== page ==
The next morning marked the beginning of our return journey. Sitting there silently, I felt the heaviness of bidding farewell to a place that had captured my heart. The kids, who knew me well, remained quiet, waiting for my readiness to leave. Satya came to me with a bright idea, “I have a great way to make you feel better and shake off that distress. Do you know we can take the coastal road all the way back?” It was a splendid idea, as the coastal road we had passed the evening before left us with a lasting memory.
To witness the beauty of the sea coast on our way back, we followed Highway One. Passing through Cayucos, Cambria, Hearst Castle, Unsan Simeon, Ragged Point, and Lucas, we finally reached “Big Sur.” At Ragged Point, there was a walkway offering a breathtaking view of the sea from a high vantage point. It was an invigorating walk, breathing in the pleasant sea breeze. However, it was quite a challenge to keep up with energetic Siri, who raced ahead like a rocket.
The journey through Big Sur was on a steep, winding road on the hills. At one of the turns, we stopped at a charming hillside restaurant for lunch. Sitting by the glass window, at the end of the hill, we savored our meal while gazing at the blue sea stretching as far as the eye could see.
From the moment we turned towards Big Sur, we were mesmerized by the waves crashing through the trees, reaching for the sky on the visible mountainous areas at every turn. Big Sur, located on California’s central coast, was not only famous for its sea-plunging waterfall but also the dense jungle above the coast, making it a great attraction for visitors. Nature lovers found this place to be a must-see. The name “Big Sur” originated from the Spanish word for “Big South.” The “McVey” waterfall cascaded into the sea, creating a splendid sight for visitors. However, reaching the falls required parking the car on the side of the road and taking a long walk, as there was no proper pathway.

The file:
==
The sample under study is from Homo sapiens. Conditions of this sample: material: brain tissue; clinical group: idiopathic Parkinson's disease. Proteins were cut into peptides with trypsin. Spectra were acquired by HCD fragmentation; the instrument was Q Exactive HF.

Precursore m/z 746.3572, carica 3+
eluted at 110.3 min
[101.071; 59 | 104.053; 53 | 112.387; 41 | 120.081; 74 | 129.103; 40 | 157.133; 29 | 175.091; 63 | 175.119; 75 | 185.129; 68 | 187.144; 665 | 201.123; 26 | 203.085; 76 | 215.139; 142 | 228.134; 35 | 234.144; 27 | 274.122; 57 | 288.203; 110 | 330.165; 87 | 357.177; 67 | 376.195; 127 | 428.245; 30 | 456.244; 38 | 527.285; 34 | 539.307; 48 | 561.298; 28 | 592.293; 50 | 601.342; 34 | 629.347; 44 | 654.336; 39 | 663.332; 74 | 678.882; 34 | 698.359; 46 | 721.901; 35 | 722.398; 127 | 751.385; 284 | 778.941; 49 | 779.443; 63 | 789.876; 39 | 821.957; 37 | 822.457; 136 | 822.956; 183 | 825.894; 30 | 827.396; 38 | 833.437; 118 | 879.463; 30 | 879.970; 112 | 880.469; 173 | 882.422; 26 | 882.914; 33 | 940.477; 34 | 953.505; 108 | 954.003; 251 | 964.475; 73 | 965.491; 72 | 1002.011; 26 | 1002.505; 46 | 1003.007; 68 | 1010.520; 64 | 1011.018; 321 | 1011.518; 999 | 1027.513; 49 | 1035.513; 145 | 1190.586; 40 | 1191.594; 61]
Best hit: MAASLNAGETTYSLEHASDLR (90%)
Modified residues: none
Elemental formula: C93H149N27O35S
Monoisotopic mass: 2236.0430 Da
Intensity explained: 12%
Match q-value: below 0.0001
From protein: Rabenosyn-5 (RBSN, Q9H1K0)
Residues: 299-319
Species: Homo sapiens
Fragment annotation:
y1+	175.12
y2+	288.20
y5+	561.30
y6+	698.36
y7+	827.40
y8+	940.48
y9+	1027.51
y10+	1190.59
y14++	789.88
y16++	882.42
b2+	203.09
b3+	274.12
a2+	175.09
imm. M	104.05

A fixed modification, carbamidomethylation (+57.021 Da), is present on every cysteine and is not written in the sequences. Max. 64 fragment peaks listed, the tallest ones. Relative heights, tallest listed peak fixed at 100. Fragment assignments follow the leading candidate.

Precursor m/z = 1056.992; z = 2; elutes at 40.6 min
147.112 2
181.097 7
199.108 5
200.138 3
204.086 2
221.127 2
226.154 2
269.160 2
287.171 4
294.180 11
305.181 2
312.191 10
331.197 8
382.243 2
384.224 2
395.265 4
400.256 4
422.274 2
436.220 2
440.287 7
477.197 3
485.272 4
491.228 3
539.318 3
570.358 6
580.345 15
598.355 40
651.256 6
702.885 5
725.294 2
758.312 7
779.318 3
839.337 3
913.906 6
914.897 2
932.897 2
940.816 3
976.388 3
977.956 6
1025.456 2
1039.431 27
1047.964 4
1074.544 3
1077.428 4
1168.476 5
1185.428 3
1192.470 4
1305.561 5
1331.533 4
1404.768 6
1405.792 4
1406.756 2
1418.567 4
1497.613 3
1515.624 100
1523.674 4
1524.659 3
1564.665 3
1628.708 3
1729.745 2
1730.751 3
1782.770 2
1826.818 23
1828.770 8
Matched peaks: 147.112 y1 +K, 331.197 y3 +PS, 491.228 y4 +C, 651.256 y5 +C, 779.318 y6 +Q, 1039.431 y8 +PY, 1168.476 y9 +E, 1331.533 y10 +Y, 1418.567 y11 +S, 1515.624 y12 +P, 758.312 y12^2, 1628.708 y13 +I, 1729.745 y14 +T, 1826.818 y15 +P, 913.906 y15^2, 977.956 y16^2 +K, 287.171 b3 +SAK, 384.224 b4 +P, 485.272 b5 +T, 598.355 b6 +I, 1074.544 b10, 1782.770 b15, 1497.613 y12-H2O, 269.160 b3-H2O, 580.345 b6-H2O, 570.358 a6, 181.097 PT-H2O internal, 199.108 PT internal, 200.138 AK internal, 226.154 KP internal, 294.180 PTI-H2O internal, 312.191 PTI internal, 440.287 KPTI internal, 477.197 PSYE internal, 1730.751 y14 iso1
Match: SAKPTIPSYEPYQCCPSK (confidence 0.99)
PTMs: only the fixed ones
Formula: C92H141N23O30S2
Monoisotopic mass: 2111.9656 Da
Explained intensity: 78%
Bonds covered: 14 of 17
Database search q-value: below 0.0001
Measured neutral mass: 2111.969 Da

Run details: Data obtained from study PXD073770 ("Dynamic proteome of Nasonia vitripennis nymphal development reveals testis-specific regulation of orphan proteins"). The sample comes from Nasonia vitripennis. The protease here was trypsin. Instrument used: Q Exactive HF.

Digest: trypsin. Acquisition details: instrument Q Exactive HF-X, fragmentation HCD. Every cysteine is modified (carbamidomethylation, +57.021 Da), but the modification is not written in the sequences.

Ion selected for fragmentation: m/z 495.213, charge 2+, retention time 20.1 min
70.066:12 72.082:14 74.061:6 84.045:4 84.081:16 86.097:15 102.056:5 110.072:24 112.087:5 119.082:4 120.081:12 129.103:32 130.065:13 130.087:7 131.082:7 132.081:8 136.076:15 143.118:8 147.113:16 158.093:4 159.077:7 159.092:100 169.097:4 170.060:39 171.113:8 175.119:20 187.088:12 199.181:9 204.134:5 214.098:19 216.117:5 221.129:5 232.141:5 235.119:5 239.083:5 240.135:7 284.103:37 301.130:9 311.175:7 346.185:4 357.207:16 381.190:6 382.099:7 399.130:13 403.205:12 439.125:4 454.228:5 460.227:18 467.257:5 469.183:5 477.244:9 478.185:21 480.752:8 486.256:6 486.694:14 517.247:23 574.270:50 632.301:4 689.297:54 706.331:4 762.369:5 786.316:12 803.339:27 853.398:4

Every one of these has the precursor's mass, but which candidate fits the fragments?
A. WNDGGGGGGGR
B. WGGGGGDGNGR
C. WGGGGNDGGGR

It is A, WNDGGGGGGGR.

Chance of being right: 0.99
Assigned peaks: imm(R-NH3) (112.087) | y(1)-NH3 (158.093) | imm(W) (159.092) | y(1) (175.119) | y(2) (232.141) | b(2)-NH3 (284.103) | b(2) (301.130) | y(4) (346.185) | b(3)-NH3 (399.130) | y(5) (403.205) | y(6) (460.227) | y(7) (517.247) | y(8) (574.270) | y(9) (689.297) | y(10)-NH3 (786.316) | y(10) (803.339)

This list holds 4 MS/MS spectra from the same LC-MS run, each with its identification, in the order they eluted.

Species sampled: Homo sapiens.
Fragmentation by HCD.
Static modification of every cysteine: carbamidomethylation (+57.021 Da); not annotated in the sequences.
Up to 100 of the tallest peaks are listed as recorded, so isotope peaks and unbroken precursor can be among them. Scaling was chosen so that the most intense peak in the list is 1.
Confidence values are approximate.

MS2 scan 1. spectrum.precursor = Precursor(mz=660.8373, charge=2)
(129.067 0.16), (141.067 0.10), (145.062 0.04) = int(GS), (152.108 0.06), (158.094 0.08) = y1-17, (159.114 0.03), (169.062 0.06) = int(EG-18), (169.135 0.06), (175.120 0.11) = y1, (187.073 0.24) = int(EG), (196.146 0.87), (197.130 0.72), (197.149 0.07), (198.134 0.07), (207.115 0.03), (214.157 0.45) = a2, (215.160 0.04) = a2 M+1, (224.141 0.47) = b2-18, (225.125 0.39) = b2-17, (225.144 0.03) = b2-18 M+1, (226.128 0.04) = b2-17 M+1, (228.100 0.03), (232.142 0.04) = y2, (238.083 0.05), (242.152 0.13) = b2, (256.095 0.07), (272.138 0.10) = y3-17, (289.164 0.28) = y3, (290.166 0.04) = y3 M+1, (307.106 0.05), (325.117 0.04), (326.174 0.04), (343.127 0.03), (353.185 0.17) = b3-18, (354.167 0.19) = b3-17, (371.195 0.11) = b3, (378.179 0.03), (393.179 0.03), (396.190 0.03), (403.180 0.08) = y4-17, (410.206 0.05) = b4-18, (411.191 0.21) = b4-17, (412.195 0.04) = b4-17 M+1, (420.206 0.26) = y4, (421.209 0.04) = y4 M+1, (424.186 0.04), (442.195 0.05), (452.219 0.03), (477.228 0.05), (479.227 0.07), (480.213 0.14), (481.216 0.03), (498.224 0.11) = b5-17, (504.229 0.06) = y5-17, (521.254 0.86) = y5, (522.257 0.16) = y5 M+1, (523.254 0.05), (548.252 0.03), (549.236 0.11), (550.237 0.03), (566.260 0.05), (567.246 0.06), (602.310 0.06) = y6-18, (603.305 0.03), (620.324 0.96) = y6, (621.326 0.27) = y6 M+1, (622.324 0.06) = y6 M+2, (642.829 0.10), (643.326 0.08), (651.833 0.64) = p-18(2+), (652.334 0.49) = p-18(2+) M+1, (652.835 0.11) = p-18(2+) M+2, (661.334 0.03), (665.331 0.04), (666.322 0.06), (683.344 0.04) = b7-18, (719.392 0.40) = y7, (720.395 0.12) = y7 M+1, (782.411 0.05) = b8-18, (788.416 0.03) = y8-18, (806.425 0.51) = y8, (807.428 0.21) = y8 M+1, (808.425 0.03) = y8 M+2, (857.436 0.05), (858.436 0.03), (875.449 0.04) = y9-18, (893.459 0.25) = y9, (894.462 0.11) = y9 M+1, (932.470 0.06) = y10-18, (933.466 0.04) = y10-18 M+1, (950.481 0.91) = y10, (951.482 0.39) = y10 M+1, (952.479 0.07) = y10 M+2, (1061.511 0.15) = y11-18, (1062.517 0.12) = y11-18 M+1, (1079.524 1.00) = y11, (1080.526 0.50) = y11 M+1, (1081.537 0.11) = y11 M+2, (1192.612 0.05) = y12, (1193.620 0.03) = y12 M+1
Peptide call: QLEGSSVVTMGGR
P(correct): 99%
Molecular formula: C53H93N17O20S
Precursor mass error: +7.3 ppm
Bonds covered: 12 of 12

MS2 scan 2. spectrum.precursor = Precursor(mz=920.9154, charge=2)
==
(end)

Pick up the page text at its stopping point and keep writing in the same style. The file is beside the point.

Continuing our drive, we reached the beautiful “Bisbee Creek Bridge,” connecting two hills. A pathway led to the beach below, offering another scenic view. In fact, every place along the coastal road from Morro Bay was worth seeing, each with its unique beauty.
It’s no exaggeration to say that famous writers of the 20th century, like Robinson Jeffers and Henry Miller, were enthralled by the natural beauty of Big Sur and made it their permanent home.
As dusk approached that day, we reached our final stop at Carmel Beach, playing on the soft sand once more, gazing at the twilight lights. We finally arrived home at ten o’clock at night. What more can I say, except that the hidden beauty of the sea coast continues to move in waves within my dreams!
(to be continued…)
A post graduate in English literature and language and in Economics. A few of my translations were published. I translated the poems of Dr. Andesri , Denchanala, Ayila Saida Chary and Urmila from Telugu to English. I write articles and reviews to magazines and news papers. To the field of poetry I am rather a new face.